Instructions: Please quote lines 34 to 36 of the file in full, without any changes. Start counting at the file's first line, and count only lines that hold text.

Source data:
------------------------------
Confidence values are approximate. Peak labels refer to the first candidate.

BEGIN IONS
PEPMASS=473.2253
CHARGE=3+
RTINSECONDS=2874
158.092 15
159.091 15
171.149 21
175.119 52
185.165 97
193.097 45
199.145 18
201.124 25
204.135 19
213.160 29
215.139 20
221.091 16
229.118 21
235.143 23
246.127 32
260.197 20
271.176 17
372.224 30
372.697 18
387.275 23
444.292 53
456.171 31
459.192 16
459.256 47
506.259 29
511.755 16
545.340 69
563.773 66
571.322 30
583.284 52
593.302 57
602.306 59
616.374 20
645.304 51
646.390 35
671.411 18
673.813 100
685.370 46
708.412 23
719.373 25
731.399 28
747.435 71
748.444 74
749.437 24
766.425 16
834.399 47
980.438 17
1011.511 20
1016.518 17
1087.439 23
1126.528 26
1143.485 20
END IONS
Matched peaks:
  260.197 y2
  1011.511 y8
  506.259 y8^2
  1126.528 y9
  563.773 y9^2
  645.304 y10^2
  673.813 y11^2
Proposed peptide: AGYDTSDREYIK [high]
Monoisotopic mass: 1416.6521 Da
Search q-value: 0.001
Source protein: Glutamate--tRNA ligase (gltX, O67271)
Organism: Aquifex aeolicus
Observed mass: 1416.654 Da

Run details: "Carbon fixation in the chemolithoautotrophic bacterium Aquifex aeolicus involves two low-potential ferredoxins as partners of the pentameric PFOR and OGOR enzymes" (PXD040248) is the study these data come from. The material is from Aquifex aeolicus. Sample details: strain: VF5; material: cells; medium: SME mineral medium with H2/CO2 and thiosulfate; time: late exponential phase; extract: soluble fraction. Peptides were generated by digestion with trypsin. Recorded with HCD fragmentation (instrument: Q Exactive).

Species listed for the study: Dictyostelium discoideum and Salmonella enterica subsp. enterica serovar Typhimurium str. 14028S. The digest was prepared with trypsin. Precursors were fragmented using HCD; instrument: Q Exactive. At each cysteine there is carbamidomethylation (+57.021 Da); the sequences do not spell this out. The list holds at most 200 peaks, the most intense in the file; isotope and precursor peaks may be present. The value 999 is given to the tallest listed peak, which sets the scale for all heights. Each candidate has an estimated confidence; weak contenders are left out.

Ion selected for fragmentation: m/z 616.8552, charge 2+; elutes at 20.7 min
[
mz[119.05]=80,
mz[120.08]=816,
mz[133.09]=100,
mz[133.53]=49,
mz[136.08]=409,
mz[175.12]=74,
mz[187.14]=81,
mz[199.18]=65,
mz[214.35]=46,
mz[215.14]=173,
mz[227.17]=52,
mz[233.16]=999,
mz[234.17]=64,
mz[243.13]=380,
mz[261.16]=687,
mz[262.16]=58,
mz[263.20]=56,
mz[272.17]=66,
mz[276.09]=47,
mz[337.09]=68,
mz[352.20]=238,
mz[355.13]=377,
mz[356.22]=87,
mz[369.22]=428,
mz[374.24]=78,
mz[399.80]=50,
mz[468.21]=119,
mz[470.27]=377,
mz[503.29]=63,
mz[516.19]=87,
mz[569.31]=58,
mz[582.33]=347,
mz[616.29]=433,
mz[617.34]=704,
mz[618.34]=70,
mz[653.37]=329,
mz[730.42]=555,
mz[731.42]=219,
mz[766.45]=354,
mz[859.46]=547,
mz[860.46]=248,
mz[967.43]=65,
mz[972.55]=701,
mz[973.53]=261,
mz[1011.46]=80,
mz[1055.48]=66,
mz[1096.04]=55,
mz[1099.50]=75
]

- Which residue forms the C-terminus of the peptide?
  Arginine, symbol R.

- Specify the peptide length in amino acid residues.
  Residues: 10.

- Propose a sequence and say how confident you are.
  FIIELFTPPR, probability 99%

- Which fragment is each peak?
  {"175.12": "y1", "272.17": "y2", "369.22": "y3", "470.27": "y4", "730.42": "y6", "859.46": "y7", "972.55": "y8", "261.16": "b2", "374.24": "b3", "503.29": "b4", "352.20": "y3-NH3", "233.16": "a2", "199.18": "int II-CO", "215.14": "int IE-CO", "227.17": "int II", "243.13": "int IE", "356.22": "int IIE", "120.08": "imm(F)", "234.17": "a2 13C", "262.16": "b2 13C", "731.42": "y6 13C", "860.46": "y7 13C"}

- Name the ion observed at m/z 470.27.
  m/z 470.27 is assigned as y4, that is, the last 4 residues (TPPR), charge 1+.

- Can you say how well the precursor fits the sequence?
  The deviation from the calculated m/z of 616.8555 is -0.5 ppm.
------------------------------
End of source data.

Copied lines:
571.322 30
583.284 52
593.302 57